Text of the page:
It was a surprise to find that the work had reproduced the above statement so accurately, given the simplicity of the model. A single dominant haplotype appears to emerge because the non-paternal event rate k is small. If k=0.01, and because it takes several generations to produce 100 descendants, it is typically 200-300 years later before a new haplotype is created by this means – and this is too late to develop to the extent of the founder.
For all three sets of data, we find that a large fraction of living, English Worleys belong to one haplotype. The fraction ranges from 0.69 to 0.85. This suggests that we should not have to wait very long for a match within the English results. There is also a clear relationship between k and the total number of haplotypes h. The founders contribute about four haplotypes and the remainder come from the number of non-paternal events, making a total h=4+Wk. For k=0.5%, 1% and 2%, this produces, using W=4820, h=28, 52 and 100 respectively, in good agreement with the observed figures. The number of haplotypes surviving to this day h´ appears to be just below one half of the total number, and is thus also approximately proportional to k. More exactly, we find that the number is close to h´=0.51Wk.
The exponential rise in the population is a useful observation. The time for the population to double, 84.5 years, is about three generations, so each generation contributes a rise of 1.26x. On an individual level, this is hardly explosive growth – each man would expect, on average, to have two viable male great-grandchildren. If our general population were unchanging, with no early death and in which every male formed a couple and had two children, one male and one female, then after three generations a man would be able to claim eight great-grandchildren, only one of which would be a male bearing his name. The growth rate we have found above, with two male Worley great-grandchildren per male, is greater than this steady-state regime, but from the point of view of a man wishing to establish a solid family bearing his name the outlook is still precarious. If the number of male children is a poissonian distribution with a mean of 1.26, the probability that after three generations a man has no male Worley descendants is a very significant 47%. This figure may allow us to understand how only about one in the original perhaps four founders have descendants alive today.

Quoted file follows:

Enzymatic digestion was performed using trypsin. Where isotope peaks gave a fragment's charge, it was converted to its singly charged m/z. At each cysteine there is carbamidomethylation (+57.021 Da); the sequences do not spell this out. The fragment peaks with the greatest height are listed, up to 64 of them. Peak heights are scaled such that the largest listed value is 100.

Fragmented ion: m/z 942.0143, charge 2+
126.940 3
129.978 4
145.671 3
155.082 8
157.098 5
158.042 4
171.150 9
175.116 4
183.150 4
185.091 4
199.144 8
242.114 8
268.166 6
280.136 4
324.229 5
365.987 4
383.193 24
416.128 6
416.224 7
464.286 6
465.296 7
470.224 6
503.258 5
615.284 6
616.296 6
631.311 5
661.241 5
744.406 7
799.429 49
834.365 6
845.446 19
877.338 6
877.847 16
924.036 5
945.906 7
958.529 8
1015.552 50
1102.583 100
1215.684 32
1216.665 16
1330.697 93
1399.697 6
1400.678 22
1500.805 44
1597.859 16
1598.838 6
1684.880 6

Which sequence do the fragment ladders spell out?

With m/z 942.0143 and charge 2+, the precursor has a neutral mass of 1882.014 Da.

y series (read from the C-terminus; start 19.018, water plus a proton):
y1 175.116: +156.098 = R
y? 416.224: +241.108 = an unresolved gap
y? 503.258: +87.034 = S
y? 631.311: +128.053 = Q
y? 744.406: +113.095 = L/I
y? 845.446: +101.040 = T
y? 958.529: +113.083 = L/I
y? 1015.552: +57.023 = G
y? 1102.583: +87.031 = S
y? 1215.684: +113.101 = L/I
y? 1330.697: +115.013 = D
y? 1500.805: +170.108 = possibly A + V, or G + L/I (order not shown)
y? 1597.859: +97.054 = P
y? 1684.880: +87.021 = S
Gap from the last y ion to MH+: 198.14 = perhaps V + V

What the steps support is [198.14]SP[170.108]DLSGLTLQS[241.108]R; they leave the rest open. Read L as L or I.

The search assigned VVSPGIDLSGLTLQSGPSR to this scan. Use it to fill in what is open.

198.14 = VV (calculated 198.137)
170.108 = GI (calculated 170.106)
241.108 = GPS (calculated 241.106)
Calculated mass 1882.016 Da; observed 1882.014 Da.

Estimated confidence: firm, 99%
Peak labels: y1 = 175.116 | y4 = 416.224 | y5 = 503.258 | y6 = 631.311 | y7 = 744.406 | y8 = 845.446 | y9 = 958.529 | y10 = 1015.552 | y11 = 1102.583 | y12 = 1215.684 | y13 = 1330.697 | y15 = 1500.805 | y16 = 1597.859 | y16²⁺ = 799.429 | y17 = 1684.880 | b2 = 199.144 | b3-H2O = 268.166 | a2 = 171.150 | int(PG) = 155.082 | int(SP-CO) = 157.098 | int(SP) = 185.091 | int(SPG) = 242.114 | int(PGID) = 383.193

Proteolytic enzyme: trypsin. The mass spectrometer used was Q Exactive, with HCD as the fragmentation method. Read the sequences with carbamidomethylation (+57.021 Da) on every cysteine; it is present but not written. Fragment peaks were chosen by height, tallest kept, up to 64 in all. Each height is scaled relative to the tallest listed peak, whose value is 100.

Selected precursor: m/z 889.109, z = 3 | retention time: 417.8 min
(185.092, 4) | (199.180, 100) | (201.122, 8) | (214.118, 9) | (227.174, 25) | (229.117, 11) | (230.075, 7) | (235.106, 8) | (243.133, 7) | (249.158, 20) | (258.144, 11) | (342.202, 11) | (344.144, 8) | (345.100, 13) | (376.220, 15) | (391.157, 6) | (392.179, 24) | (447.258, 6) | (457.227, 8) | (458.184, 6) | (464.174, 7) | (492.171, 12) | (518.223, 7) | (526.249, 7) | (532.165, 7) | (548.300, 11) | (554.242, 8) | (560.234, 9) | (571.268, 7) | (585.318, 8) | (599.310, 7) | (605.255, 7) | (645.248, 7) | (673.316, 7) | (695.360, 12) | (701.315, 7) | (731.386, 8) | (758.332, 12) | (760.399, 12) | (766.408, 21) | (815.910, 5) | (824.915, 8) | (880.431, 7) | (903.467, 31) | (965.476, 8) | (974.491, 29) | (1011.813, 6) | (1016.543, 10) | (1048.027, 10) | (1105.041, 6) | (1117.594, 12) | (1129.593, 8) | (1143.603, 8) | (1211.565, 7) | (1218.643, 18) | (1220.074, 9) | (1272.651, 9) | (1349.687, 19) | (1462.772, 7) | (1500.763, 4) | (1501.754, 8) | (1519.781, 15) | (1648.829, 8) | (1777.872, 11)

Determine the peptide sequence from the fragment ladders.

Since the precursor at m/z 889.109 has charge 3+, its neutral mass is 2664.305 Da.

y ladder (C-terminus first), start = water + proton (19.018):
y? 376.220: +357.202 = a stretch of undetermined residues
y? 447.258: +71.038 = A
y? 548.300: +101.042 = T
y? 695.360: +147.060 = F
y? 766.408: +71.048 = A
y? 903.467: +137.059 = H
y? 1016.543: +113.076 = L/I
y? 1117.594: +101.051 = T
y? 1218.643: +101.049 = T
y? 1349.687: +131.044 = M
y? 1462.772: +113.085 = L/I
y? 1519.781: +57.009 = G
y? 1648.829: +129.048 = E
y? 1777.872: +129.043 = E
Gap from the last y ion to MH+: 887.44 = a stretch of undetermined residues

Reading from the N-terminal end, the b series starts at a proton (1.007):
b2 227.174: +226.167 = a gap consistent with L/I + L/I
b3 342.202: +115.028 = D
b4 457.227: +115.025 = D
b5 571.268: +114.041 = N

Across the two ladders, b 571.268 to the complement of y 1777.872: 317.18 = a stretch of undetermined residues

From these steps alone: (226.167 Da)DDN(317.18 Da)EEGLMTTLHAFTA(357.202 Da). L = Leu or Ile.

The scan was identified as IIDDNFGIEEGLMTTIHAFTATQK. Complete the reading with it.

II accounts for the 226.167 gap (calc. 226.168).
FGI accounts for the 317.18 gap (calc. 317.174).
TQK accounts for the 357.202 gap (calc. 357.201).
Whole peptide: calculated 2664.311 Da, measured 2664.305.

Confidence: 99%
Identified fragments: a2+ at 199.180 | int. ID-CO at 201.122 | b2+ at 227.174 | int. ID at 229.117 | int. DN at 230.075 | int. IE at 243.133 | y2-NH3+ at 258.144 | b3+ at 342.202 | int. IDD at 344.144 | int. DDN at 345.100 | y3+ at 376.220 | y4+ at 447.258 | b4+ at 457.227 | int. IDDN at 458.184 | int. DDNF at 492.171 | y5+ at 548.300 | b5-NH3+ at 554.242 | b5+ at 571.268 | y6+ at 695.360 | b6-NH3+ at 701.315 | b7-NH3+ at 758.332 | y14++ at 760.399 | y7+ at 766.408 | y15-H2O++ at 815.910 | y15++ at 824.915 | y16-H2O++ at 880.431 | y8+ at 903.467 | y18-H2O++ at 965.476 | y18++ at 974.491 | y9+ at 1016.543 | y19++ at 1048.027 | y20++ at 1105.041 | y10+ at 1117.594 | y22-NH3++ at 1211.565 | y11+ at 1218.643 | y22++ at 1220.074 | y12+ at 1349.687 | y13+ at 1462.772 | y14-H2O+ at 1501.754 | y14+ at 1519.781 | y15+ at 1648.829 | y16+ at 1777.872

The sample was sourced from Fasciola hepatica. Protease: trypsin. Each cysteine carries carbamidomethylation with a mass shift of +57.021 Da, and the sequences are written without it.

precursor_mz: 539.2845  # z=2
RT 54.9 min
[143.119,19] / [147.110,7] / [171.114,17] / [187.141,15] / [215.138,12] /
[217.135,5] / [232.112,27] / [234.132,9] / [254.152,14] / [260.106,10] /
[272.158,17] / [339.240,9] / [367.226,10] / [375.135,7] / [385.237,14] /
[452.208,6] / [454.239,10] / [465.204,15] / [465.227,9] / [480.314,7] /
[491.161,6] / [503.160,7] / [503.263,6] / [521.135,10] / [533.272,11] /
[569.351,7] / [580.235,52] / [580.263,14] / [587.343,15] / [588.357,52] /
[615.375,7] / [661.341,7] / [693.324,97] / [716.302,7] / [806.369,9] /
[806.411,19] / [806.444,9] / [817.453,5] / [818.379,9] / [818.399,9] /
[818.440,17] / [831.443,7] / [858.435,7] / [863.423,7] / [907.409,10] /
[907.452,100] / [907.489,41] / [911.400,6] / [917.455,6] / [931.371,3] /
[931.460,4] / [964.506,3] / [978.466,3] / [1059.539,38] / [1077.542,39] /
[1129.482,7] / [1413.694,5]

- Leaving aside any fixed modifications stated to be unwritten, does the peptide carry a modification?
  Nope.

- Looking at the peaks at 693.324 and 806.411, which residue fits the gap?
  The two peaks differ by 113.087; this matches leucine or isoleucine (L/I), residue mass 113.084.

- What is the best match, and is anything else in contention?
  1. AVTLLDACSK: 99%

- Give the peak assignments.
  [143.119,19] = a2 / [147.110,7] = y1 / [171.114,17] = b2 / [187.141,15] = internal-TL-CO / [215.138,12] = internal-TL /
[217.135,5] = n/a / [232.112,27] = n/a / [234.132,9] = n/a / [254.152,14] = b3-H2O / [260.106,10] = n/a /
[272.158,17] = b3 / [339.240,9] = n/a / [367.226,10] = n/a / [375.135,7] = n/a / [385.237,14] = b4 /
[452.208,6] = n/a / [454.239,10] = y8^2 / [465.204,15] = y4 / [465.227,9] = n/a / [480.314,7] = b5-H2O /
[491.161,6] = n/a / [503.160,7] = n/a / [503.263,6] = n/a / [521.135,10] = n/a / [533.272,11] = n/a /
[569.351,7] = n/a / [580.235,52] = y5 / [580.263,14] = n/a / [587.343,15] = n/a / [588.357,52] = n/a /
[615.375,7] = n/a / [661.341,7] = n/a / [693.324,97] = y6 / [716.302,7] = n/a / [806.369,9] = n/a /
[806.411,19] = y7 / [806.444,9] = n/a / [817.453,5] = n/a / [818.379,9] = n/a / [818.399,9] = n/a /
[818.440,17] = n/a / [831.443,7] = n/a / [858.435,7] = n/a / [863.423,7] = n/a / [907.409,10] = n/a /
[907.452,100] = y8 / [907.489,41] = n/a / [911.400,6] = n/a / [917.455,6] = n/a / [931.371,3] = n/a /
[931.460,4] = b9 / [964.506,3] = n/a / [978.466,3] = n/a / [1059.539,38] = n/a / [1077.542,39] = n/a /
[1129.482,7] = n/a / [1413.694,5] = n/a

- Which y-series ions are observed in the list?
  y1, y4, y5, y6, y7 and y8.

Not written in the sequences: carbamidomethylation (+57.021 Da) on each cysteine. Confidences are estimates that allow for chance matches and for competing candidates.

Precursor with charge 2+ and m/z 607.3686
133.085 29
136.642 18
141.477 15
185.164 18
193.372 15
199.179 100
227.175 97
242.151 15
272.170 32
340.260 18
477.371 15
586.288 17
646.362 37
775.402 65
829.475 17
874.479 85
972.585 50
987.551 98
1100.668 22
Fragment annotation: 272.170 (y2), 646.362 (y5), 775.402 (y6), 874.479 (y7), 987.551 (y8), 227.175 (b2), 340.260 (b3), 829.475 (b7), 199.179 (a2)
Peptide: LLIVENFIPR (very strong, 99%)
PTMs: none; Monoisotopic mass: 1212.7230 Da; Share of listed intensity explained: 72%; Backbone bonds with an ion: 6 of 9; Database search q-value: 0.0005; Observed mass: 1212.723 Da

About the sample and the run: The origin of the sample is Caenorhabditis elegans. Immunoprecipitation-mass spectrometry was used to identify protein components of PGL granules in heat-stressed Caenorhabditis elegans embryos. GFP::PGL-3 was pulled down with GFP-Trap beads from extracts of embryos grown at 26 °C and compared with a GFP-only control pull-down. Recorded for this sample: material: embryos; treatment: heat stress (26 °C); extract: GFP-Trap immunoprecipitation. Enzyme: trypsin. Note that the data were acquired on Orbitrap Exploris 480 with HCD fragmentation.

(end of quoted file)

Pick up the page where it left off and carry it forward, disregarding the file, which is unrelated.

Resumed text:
A Monte Carlo routine has been used to model the growth of Worley males in England between 1300 and 2001, using plausible probabilities for the number of founders, birth rates, death rates and the rate of sons with the father's surname but different haplotype. The main conclusions are:
The number of Worley males who ever existed between these years is about W=4820.
The number of founders adopting the name between 1300 and 1400 is about 4-5. Of these, the mean number of founders having DNA signatures still detectable today in the modern Worley population is about 1.2.
The number of haplotypes ever created in the period depends upon the non-paternal event rate k, and is approximately given by h=4+Wk.
The number of haplotypes surviving to 2001 is also dependent upon k, and is approximately given by h´=0.51Wk.
Modern-day Worleys fall into a number of haplotype groups, and it seems likely that there is one predominant group. If k is less than or about equal to 1%, the major haplotype should account for about 80% of all living English Worleys.
E.A.Wrigley and R.S.Schofield, The Population History of England, C.U.P 1993.